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My Grandparents
A Memoir of Joseph and Sadie (Harbaugh) Ream
By Doris (Sands) Hawker

My grandparents, Joseph W. and Sadie (Harbaugh) Ream, lived on a farm adjoining Jersey Hollow Road and Draketown Road near Confluence, Pa.

They had 16 children, six girls and 10 boys, which were all single births. Grandfather and the boys ran the farm and were loggers. My mother Alma and her sisters, along with their mother, took care of the household chores, which consisted of scrubbing wood floors, washing clothes on the washboard, baking bread and preparing all the meals each day for the whole family. On occasion they would spend their evenings visiting their neighbors. (Sadie is seen at right in front of her home.)

(Joe Ream is seen at left with daughter Erma.) 

One particular evening, grandfather and the boys were visiting the neighbors and my mother and her sister, Tish, were in their bedroom lying on the bed talking. It was just after dark as they looked out the bedroom window toward the barn. They notice a dim light coming from the barn and decided to check it out. The path to the barn was long and narrow with long boards laid along the path to walk on when the rain made the path muddy. As they were quietly making their way to the barn, they nearly tripped each other as they stepped on the boards, which were curled up at each end in rocker fashion from the sun. When they got to the barn they looked through an opening down into the bottom part where the light was coming from and they saw a man. He had killed grandfather's largest pig and was preparing to take it with him. This man was a bum or pigman as they were called at that time.

My mother and her sister ran to the neighbors to tell their dad and brothers what they had seen. Grandfather and the boys scrambled to get their shoes, which they had taken off at the door before entering the house. On returning to the home grandfather grabbed his gun and headed for the barn. By the time he got there the pigman was climbing  up through an opening from down below the barn where he had killed the pig. He had everything in a sack over his back. Grandfather shot up over the barn. When he did, the pigman dropped his sack and ran out from under his hat, dropped his gun and took off behind the barn, ripping through barbed wire fences as he went.  Grandfather was so mad, he took the pigman's gun and wrapped it around a tree. The man got away, but grandfather got the pig which was later butchered and canned. The pigman was later sighted in other barns, but never returned to grandfather's barn.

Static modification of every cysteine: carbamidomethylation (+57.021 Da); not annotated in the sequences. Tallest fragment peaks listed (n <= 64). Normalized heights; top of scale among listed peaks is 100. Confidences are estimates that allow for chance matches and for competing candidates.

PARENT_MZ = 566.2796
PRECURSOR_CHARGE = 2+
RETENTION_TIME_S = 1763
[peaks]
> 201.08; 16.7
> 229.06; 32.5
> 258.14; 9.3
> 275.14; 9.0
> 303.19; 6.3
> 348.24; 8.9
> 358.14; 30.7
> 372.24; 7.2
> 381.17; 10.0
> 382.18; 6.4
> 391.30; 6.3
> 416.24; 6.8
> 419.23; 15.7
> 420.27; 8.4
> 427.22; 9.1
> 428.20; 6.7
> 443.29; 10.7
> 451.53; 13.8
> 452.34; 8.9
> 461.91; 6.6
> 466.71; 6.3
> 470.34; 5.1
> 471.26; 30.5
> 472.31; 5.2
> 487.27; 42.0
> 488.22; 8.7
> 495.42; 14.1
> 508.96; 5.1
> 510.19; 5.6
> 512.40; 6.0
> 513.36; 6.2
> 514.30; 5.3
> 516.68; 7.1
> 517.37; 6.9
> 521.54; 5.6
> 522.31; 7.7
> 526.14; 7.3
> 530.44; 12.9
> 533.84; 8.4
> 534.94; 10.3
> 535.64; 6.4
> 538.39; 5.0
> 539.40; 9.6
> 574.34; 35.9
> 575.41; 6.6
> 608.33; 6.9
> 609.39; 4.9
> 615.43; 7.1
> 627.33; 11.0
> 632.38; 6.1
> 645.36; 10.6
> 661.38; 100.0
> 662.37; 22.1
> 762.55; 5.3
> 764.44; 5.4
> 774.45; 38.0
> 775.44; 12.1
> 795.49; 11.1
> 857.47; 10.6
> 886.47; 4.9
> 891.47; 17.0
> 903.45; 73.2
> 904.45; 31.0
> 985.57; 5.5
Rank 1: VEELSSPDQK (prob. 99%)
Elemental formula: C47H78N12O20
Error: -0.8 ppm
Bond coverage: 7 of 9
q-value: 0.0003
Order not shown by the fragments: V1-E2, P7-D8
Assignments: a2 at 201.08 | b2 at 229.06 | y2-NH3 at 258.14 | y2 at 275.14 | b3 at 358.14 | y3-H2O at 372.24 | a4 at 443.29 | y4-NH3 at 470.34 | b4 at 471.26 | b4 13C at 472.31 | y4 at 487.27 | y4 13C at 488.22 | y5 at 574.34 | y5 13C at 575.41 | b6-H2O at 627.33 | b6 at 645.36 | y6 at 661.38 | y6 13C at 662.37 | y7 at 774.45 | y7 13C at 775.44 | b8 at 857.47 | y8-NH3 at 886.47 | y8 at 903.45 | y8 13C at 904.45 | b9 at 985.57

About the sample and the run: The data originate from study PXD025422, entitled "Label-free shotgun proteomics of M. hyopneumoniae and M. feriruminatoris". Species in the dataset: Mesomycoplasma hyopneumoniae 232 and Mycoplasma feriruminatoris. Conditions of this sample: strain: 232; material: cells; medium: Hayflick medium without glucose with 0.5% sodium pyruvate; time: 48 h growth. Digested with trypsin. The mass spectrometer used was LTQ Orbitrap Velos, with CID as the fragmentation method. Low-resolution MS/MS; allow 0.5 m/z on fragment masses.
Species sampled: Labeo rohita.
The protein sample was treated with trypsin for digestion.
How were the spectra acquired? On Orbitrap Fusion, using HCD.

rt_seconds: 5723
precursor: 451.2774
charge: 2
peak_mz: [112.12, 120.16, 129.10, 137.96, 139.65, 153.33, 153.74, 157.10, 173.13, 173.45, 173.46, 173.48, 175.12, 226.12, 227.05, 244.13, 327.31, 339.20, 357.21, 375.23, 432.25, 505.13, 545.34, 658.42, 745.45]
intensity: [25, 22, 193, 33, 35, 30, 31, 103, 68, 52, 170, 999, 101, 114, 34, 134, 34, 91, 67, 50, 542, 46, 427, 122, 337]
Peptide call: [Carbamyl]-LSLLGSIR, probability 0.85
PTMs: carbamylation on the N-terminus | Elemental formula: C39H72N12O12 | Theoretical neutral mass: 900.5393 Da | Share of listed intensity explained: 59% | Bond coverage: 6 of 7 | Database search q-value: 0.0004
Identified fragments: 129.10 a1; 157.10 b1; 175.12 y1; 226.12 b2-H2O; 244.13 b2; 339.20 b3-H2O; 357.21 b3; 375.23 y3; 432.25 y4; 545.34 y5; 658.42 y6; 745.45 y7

My grandparents raised most everything they needed to live on the farm. They would take produce and eggs to town and trade for what they didn't have, such as flour, sugar, salt, etc. Grandma would can and dry most everything she could. She was 17 years old when she had her first child. She was pregnant 15 more times in the next 25 years. Her last child was born when she was 42. As the oldest girls grew old enough, they took over the chores. The older girls, Ethel and Bertha, got married and my mother and her sister, Tish, took over a lot of the chores. When Bertha or Ethel had a new baby, my mother or Tish would go help the new mother for awhile. Bertha lived about two miles from her parents. (Bertha is seen here with some of the family's livestock.)

My mother told of a time when some of the brothers and sisters decided one day to go visit Bertha. By the time my mother got to the barn, all that was left for her to ride was an old mule. Everyone took off up the big hill to visit Bertha. My mother got on the old mule and kicked and prodded to get him to move. It was quite an ordeal. By the time she finally got him to the top of the big hill, which was about two-thirds of the way there, everyone was coming back. When the old mule saw them coming, he turned and headed home with mother on his back. When he got to the barn, he ran right past it to the old watering trough. He got  a drink and headed back to the barn as fast as he could go. Running right into the barn, narrowly missing the top of the door and whipping mother off his back.

Click here to read a special memoir of the Reams' daughter, Alma (Ream) Sands. Click to read Doris Hawker's special memoir about "Unusual Experiences in Life." Click to visit her website featuring homemade quilts.

Copyright 1999 Doris (Sands) Hawker.  Republished with permission.